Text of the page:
From decades of User Research, we know that people dislike popups and modals.
From decades of User Research, we know that people dislike popups and modals. But even despite this evidence pop-ups are still everywhere. In this blog, we will talk about pop-up problems to reveal why you should never just put it in the pop-up.
The first problem is showing a pop-up before page content loads. This trend is intrusive because user tasks are interrupted before they even land on the webpage. People have grown accustomed to these premature popups and they usually ignore them or look for the fastest way to close them to return to their tasks.
The next problem is displaying a popup right after user logs into their account. When users log in they usually have the next step in mind because they are focused on this next step users will pay little attention to the pop-up and try to close it.
Another common problem is asking for an email address before the user has even interacted with the website. Not only will people be interrupted by this pop-up, its timing and asking for an email too soon people will just assume that the site will then send them unwanted spam or junk mail.
The next problem is asking for feedback before people do anything. Users will quickly close these pop-ups and they have little intent to seek them out again. Don't ask for feedback too soon or else. You risk not getting any when it matters most. Ask users to provide feedback within your page content after they complete a top task.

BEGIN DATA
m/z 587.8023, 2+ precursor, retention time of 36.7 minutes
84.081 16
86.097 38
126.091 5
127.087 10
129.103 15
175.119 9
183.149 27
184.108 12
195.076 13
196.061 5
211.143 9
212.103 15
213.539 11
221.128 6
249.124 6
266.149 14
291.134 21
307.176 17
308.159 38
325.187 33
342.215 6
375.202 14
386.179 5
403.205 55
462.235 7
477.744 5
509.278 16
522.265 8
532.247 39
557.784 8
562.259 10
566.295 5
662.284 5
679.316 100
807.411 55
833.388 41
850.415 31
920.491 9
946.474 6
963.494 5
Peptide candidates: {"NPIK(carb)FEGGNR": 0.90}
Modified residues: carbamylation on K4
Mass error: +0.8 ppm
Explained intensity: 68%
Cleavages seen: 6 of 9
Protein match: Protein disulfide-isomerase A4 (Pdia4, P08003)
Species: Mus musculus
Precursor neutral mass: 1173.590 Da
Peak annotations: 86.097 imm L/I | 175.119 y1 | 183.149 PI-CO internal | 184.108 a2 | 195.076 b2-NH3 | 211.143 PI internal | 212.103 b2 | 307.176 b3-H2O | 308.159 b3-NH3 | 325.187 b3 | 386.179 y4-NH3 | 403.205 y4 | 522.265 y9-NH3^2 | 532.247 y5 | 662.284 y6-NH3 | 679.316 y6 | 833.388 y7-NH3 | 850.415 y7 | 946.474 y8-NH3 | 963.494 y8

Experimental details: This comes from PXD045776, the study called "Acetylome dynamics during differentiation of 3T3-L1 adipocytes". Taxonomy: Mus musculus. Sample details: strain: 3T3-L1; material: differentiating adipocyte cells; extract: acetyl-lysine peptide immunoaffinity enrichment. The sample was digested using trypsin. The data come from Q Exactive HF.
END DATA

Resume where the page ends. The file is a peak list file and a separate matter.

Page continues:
Another pop-up problem is interrupting users to ask for feedback during those critical tasks. Giving feedback won't often be the top reason for your user's visit, so don't disrupt them with a pop-up in the middle of an activity. Offer a tab on the side of your website or even a link in the footer or a link in the navigation where users can provide feedback.
Another problem is showing multiple pop-ups one after another and displaying multiple pop-ups even on top of each other. This can make your site look unprofessional and disorganized. It can also overwhelm users and force them to spend more effort to close each pop-up.
The next problem is displaying a pop-up before the user moves to a new site. This is problematic because it overemphasizes the transition and can make users feel lost and confused especially if the link opens in a new tab or browser window. Try to remove the pop-ups and minimize the transitions between sites.
And finally showing a pop-up to encourage movement from a site to an application. These can be problematic users who have no interest in downloading a separate application for the occasional task. Even users who have your application on their phone reluctant to switch channels out of fear of having to start an activity all over again.
So you may be wondering when is it acceptable to use pop-ups and the answer is sparingly to resist the urge to follow them and don't inundate your users with pop-ups to bolster short-term metrics.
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International UX Design certified on Digital Product Design, Web & Mobile UI/UX Design, and Psychology of UX Design with 4 years BG.